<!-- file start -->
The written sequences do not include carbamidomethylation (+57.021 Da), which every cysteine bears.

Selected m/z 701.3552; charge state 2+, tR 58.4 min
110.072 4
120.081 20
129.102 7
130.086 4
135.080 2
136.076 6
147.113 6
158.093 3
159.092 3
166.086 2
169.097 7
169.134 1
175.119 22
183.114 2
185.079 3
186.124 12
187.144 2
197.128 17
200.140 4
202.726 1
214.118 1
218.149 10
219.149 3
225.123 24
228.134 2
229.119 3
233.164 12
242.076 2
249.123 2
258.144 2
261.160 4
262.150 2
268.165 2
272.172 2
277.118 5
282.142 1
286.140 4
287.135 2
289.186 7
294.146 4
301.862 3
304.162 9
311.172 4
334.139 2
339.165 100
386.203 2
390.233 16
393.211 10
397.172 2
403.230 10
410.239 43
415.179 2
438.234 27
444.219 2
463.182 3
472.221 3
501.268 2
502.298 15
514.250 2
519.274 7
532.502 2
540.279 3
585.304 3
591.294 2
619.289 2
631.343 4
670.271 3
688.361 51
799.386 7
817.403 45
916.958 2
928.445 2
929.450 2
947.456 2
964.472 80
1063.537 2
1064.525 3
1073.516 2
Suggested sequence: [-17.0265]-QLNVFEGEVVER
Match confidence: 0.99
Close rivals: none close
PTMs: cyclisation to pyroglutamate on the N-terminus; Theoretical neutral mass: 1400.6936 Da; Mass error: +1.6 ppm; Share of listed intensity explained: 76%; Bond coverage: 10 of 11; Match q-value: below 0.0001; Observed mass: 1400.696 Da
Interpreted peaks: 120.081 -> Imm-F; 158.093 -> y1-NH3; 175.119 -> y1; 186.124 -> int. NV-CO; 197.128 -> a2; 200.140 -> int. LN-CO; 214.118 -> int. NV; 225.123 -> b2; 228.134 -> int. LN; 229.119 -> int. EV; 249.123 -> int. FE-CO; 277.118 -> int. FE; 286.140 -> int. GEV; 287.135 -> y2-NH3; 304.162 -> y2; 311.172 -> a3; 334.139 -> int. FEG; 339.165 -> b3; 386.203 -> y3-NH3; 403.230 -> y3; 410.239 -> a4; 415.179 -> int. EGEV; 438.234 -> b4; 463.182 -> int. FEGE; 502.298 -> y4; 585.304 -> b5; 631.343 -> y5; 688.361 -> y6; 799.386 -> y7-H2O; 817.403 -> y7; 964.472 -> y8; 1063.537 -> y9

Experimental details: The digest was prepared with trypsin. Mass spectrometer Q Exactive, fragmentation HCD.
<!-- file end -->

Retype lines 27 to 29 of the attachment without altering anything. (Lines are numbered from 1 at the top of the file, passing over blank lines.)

228.134 2
229.119 3
233.164 12